Monday’s Art Notes

BY Carolyn O'Hara  May 24, 2010 at 10:30 AM EST

Members of the Iraqi National Symphonic Orchestra perform during a ceremony at the ministry of culture in Baghdad on May 23, 2010 to celebrate the establishment of a copyright system for artists working in Iraq. Photo by Ahmad Al-Rubaye/ AFP/ Getty Images

Members of the Iraqi National Symphonic Orchestra perform during a ceremony at the ministry of culture in Baghdad on May 23, 2010 to celebrate the establishment of a copyright system for artists working in Iraq. The step is the first of its kind in the war-battered country where artists did not have clear laws defending their rights in regards to their artistic work. Photo by Ahmad Al-Rubaye/ AFP/ Getty Images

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The enigma wrapped in a mystery set on an island (and airing on ABC) called ‘Lost’ wrapped up its final episode Sunday night. Here are reactions and reviews from James Poniewozik for Time, Ross Douthat for the New York Times and Chad Post (director of small press Open Letter Books) for the Wall Street Journal.

Before the finale, Joanna Weiss wrote for the Boston Globe about how “Lost” had achieved art.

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The Cannes Film Festival, characterized this year by serious films about loss, ended Sunday, via the Associated Press (read about the winners via IFC).

The Palme d’Or went to Thai director Apichatpong Weerasethakul for his film “Uncle Boonmee Who Can Recall His Past Lives,” via the Los Angeles Times.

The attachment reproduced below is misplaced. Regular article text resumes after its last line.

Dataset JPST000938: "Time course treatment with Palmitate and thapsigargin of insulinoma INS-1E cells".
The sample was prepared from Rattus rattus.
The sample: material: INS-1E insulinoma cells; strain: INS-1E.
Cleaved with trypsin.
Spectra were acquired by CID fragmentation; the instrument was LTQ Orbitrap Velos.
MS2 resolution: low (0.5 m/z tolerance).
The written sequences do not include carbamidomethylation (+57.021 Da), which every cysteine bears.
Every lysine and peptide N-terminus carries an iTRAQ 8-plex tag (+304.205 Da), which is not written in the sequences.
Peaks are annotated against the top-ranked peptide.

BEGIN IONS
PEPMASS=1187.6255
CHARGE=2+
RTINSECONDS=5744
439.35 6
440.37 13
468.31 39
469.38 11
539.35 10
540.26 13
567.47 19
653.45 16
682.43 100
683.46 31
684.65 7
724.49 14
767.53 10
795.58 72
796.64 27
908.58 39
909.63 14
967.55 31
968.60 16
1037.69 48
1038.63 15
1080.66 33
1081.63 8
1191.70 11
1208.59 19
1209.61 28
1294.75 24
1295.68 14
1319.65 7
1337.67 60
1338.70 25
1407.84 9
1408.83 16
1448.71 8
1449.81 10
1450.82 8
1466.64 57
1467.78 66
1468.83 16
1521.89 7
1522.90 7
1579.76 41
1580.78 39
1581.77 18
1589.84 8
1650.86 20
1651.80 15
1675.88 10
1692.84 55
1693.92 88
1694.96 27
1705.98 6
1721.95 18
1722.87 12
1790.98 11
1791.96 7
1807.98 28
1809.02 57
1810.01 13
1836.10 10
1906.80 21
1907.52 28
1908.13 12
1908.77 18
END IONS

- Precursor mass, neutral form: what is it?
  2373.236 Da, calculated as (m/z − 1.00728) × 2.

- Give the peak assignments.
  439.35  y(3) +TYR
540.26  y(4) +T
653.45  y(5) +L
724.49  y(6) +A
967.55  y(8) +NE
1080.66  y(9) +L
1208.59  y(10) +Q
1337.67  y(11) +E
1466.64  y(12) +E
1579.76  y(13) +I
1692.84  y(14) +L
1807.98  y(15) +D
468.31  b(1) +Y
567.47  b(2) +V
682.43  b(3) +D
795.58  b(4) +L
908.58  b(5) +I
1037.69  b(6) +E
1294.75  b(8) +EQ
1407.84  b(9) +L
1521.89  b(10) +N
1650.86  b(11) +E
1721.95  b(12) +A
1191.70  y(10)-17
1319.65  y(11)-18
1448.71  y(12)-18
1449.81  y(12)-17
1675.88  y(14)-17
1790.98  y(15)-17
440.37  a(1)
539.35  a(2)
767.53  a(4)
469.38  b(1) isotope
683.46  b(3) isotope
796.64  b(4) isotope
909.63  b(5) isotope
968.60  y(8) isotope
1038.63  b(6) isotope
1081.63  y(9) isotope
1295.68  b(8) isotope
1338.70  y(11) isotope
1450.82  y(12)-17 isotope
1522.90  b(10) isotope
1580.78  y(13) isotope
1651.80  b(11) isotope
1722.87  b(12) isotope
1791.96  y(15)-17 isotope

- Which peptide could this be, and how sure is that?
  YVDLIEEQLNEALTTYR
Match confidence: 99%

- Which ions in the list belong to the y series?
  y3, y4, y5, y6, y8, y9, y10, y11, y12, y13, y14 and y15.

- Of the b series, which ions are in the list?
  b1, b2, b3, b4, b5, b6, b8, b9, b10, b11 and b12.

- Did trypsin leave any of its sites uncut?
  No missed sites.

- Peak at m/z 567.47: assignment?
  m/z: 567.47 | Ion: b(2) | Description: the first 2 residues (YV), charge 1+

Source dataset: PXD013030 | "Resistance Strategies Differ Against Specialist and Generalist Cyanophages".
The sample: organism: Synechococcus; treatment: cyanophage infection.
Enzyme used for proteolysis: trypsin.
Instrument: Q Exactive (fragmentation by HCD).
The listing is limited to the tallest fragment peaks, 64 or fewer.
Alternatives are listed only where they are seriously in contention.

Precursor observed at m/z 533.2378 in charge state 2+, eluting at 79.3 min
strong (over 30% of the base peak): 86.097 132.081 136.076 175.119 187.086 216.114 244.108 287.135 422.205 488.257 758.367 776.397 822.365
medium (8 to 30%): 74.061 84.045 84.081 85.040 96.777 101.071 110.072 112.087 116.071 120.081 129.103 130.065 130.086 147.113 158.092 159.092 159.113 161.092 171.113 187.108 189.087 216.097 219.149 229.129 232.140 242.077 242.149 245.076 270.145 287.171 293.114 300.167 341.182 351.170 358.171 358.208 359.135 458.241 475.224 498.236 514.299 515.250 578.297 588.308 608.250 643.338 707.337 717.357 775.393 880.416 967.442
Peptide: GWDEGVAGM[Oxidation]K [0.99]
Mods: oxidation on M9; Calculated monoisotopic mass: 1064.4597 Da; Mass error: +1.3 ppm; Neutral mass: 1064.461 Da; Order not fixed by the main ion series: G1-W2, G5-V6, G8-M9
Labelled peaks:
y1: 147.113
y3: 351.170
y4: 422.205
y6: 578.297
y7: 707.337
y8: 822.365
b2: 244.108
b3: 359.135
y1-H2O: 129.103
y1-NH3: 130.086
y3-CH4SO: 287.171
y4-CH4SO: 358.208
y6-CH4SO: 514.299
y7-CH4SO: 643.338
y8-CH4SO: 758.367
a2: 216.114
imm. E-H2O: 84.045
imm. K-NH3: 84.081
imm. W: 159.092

Actor and director Mathieu Amalric won the directing prize for his film “Tournee” about an American burlesque troop performing in France, via The Auteurs.

Juliette Binoche won Best Actress for “Certified Copy” by Iranian director Abbas Kiarostami, via Salon.

Other talked-about (though not necessarily well-received) contributions came from Jean-Luc Godard, Mike Leigh (a top contender for the Palme d’or) and Frederick Wiseman.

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Mark Twain’s autobiography will be published in November after the author’s 100-year embargo ended on Friday, via the Independent.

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The Washington Post tells the story of how a large collection of historical African American clothes items (which constituted the Black Fashion Museum) was donated to the Smithsonian.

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Arthur Danto writes about encountering the performance art of Marina Abramovic, whose retrospective at the MoMA ends this week.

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Broadway will dim its lights on Tuesday to honor long-time theater critic Michael Kuchwara who died Saturday at age 63, via the New York Times.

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The first-annual Moby Awards — prizes for the best short video trailers created by publishers to promote new books — were handed out last Thursday, via GalleyCat.

In this nominated (but not winning) trailer, Lemony Snicket author Daniel Handler helps satirize the fight between hard copy publishing and digital publishing: